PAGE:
58. When sodium hydroxide (NaOH) is added to water, it ionizes, releasing OH– and Na+ ions. The resulting solution is
59. H2SO4 can ionize to yield two H+ ions and one SO42– ion. H2SO4 is
e. an acid.
60. Which contains more molecules, a mole of hydrogen or a mole of carbon?
c. Both contain the same number of molecules.
61. The difference between an acid and a base is that an acid _______, whereas a base _______.
e. releases H+ ions in solution; accepts H+ ions
62. To determine the number of molecules in a teaspoon of sugar you need to know
e. the weight and molecular weight of the sugar, and Avogadro’s number.
63. How would you make 100 ml of an aqueous solution with a 0.25 M concentration of a compound that has a molecular weight of 200 daltons?
e. Take 5 grams of the compound and add water until the volume equals 100 ml.
64. Of the following compounds containing 1H, 12C, and 16O, the one with the greatest number of molecules in a sample with a mass of 2 grams would be
65. A basic solution contains
a. more OH– ions than H+ ions.
66. A 1.0 M solution of HCl has a pH of
67. The pH 6.0 contains
e. 10–6 moles of hydrogen ions.
68. The more acidic of two solutions has
c. more H+ ions per liter.
69. Solutions that contain buffers tend to resist pH changes because buffers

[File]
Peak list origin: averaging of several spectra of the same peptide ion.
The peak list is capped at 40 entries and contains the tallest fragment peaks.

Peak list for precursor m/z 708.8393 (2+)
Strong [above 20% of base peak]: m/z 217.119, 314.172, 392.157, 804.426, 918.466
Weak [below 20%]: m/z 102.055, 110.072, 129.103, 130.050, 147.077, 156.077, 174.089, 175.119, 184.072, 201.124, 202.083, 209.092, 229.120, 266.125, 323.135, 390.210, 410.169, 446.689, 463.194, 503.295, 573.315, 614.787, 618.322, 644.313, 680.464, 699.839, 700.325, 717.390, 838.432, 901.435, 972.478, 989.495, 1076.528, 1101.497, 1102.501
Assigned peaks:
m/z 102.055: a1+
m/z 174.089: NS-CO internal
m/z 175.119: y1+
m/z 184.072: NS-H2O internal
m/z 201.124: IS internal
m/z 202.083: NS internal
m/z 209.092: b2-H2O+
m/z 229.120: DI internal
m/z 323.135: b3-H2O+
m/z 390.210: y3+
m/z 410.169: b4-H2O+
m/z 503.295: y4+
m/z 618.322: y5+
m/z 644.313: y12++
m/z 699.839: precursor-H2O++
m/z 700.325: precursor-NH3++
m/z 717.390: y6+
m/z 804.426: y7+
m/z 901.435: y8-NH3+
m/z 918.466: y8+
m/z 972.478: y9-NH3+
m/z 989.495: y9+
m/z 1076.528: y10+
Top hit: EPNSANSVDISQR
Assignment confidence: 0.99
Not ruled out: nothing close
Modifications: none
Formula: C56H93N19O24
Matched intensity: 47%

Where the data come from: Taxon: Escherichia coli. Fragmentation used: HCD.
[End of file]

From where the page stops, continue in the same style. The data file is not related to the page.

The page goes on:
c. change from nonionic to ionic in response to changes in pH and release or absorb H+.
70. Acid rain is a serious environmental problem. A sample of rainwater collected in the Adirondack Mountains had an H+ concentration of 10–4 mol/L. The pH of this sample was
71. Carbonic acid and sodium bicarbonate act as buffers in the blood. When a small amount of acid is added to this buffer, the H+ ions are used up as they combine with the bicarbonate ions. When this happens, the pH of the blood
c. does not change.
72. The notation [H+] refers to the
d. concentration of H+ ions in moles per liter.
73. Which of the following has the greatest concentration of hydrogen ions?
e. Cola at pH 3
74. The optimum pH for growing strawberries is 6.5, whereas the optimum pH for growing blueberries is 4.5. Therefore, the number of hydrogen ions needed to grow strawberries is _______ times the number needed for blueberries.